Patrick Keiller: The Robinson Institute
Tate Britain, London
Robinson is the fictitious subject of Patrick Keiller's film trilogy, a maverick scholar and flaneur whose travels around London and the English countryside are documented by a mysterious institute. Transplanting this ingenious conceit to the Tate Britain has allowed Keiller to expand on the political and cultural reflections of his film, and make connections across art forms and eras. His own footage of fields, churchyards and lichened road signs appears alongside Romantic and modernist representations of the natural environment, from the picturesque beauty of JMW Turner's watercolours to the uncanny landscapes of Paul Nash. Keiller explores the ways in which capitalism imprints itself on the British landscape, with pipelines, power stations and fenced-off military bases creating a disturbing psychogeography. Apocalyptic portents are scattered throughout, from meteorites which fell on 19th century Oxfordshire, to a monitor showing Cold War-era science-fiction classic Quatermass II. As a corrective to this, Keiller traces a radical history of dissent, from handkerchiefs commemorating the Peterloo Massacre to photographs of protesters dancing on the Aldermaston missile silo. What might at first seem like an idiosyncratic miscellany becomes a powerful meditation on art, politics and place.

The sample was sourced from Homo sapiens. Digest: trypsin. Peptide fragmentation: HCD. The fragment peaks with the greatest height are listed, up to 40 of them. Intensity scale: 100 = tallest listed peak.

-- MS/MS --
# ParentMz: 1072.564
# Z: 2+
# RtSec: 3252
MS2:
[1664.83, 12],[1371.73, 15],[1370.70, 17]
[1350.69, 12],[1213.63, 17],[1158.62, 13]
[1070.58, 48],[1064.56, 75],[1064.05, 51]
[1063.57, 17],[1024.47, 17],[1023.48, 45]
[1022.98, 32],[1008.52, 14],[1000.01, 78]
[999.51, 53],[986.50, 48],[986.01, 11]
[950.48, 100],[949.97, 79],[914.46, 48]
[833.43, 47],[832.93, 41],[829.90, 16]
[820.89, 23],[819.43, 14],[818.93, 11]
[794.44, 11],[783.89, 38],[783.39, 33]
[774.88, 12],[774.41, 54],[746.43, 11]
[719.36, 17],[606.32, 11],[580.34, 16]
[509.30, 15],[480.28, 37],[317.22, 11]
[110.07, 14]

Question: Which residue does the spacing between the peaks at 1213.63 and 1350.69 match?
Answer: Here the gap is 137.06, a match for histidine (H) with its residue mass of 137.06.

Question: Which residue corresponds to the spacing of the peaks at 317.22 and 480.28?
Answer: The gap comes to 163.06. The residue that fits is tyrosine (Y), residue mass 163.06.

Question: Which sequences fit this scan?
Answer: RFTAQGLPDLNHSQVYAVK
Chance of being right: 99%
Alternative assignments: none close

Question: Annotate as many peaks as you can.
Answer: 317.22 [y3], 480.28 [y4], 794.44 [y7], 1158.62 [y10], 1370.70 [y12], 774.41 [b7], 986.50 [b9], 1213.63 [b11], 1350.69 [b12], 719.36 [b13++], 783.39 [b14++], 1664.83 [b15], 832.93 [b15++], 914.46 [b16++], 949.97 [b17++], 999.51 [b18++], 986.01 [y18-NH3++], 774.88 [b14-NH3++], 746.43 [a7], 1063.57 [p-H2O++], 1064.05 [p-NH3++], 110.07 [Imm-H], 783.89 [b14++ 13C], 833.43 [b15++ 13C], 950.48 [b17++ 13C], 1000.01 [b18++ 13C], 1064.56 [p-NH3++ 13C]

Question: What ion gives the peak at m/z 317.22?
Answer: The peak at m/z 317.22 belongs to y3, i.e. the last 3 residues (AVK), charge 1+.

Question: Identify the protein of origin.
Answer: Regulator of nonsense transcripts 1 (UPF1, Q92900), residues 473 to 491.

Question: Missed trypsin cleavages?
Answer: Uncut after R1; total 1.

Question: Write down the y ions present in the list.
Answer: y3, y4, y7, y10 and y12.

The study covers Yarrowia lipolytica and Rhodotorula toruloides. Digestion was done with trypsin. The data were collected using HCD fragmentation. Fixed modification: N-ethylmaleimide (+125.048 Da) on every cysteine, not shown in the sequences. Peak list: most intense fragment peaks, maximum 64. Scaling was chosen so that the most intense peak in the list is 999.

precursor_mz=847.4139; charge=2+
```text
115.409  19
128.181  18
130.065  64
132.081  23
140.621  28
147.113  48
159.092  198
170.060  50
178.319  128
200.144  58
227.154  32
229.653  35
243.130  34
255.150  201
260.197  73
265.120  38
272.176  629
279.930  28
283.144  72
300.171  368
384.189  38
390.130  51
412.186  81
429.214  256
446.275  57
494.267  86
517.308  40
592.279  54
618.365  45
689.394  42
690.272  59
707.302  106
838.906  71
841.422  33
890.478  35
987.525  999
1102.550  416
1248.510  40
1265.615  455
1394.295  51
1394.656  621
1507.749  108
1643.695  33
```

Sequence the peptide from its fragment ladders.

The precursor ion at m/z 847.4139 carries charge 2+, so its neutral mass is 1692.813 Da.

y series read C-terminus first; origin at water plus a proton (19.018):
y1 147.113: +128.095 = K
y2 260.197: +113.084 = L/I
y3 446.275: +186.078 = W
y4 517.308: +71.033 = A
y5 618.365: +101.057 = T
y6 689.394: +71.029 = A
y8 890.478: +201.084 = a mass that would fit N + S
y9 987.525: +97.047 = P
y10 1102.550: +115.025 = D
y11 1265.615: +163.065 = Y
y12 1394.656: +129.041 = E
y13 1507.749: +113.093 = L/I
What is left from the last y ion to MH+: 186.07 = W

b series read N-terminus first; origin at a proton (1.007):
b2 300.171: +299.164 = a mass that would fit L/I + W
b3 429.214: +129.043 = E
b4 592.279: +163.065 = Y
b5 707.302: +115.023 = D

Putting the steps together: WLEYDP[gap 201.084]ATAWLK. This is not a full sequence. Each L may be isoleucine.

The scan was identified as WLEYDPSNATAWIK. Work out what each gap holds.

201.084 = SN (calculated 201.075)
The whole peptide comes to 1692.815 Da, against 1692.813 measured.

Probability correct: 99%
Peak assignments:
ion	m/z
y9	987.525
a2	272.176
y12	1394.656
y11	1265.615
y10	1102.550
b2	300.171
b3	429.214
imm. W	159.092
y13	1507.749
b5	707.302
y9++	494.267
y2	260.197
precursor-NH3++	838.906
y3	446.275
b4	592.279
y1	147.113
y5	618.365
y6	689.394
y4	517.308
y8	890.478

Until 14 October 2012
Unpublished sample review